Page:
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    #1

    The Lieutenant, part three

    Please would you take a look at the third part of my short story, "Lieutenant" and correct my mistakes.

    One day I was playing chess with Anto. He was six years older than I was and had just a few weeks until he was going to exchange his uniform for civilian clothes. He was an intelligent man, who worked as an engineer in a shipyard and did not believe in the lies the state media was feeding us with every day. He told me that our country was in such debt that it would not take many years until the whole economy was bankrupt. I felt he was the only person I could talk openly about my feelings and told him how I was getting depressed and frustrated because I did not know how I was going to manage to live though the coming months. Anto chuckled, waved his hand and said, “Mate, do you think I’m enjoying being here? Is it fun to be told off by a bumpkin who only yesterday tended sheep and goats and now because of his corporal rank believes he is more important than a general? But I’ll tell you, if you believe you have it difficult, wait until you see the Lieutenant. He is probably on holiday or sick leave, but he’ll return. My advice to you is to give him a wide berth whenever you can.”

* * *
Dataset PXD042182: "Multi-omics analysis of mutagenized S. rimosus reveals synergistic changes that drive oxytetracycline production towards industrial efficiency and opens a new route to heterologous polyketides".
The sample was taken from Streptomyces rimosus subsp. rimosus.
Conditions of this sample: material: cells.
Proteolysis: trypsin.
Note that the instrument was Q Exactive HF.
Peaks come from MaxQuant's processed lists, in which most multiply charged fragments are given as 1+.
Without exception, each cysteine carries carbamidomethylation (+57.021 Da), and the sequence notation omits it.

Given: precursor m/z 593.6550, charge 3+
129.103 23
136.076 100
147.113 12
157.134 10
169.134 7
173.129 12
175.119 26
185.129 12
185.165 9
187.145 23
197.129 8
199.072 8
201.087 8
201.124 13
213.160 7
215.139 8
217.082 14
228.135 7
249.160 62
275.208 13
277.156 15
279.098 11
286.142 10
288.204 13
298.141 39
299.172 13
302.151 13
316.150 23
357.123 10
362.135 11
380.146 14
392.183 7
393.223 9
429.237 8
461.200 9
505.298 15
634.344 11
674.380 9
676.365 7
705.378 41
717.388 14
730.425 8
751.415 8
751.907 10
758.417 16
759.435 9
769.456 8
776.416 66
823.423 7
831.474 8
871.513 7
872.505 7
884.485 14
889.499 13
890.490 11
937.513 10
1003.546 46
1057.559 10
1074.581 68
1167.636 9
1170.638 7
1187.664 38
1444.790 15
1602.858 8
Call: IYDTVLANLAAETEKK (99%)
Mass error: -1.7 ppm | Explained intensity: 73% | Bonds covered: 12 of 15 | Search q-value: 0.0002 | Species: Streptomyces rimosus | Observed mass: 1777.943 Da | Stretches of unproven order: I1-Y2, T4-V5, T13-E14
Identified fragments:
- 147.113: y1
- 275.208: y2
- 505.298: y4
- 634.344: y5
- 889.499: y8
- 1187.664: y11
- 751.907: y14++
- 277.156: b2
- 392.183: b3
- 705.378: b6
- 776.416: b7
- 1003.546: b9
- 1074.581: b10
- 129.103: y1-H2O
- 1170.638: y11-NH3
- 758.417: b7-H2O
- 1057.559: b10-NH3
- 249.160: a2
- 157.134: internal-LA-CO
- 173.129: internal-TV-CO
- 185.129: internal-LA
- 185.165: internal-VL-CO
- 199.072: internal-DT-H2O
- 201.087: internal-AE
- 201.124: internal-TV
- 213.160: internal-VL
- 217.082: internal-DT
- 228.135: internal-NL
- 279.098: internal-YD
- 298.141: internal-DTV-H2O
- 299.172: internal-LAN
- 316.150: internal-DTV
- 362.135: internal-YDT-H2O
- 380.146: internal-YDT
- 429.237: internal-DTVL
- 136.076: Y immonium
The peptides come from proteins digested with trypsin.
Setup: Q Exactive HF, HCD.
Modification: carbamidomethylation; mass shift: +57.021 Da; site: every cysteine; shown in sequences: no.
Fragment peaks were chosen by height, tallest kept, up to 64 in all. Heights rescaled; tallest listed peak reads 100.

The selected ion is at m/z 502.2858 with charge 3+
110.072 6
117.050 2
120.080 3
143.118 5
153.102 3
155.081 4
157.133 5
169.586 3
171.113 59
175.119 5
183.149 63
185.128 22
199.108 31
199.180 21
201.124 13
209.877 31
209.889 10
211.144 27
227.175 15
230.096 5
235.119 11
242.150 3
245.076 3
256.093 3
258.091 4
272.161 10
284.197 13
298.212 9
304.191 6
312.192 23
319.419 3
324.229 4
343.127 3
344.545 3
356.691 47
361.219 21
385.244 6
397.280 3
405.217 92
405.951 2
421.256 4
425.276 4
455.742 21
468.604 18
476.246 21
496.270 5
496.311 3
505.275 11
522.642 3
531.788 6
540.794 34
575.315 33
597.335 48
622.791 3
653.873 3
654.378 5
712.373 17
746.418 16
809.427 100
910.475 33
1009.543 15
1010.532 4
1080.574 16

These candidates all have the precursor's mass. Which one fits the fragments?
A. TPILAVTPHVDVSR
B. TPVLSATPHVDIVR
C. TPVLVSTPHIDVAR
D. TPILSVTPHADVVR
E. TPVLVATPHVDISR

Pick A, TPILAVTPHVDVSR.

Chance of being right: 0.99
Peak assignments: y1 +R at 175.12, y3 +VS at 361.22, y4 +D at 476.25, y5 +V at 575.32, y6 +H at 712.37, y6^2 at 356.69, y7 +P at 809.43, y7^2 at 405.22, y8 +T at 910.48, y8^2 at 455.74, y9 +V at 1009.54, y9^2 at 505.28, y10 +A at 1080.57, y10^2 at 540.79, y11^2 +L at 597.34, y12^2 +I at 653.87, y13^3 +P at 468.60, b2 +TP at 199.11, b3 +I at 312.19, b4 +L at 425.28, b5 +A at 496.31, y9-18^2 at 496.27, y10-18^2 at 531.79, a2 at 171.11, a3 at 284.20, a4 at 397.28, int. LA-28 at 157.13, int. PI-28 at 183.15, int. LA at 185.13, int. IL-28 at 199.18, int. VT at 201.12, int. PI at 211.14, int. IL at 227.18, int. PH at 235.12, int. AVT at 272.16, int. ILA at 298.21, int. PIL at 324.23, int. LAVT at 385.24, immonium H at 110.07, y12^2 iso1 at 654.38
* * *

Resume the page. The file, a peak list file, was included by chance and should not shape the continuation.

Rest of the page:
I wished to ask him more about the Lieutenant, but two soldiers came up and sat beside us, and I turned my attention to the game, trying to figure out how to save my queen from Anton’s attack.

    I had forgotten about the Lieutenant until one morning I saw a strange figure standing with his hands behind his back and his feet apart on the parade ground. He was scowling under his officer’s cap askew; his paunch hanging over his belt, He was squat, and his broad shoulders, thick neck, flattened nose and the scars on his face gave the impression he was a boxer or troublemaker in his youth. If I had met him in civilian clothes somewhere in the street, I would have thought he was a gangster nearing the end of his career. I saw two stars on each of his epaulettes and my inner voice told me to be on my guard. I would rather turn around and run away, but I was hungry and this was the only way to the mess hall. I glanced at my boots and clothes to see if there was anything wrong with them, and was relieved that my boots were properly polished and my uniform did not have any loose buttons. Nevertheless, the closer I came to the Lieutenant the faster my heart was beating. When I was close to him, I raised my hand and with my fingertips touched my cap, as a salute. I felt his grey eyes sweeping over me, but he did not utter a word. I breathed a sigh of relief and was looking forward to a warm bowl of beans when, suddenly, I heard a roar, “Soldier!” My body stiffened and I turned my head at once. I saw Zoran, a lanky man from my unit at level with the Lieutenant. He was holding a letter in his hands, had immersed himself in reading it, and did not notice the officer. Now his hands started shaking.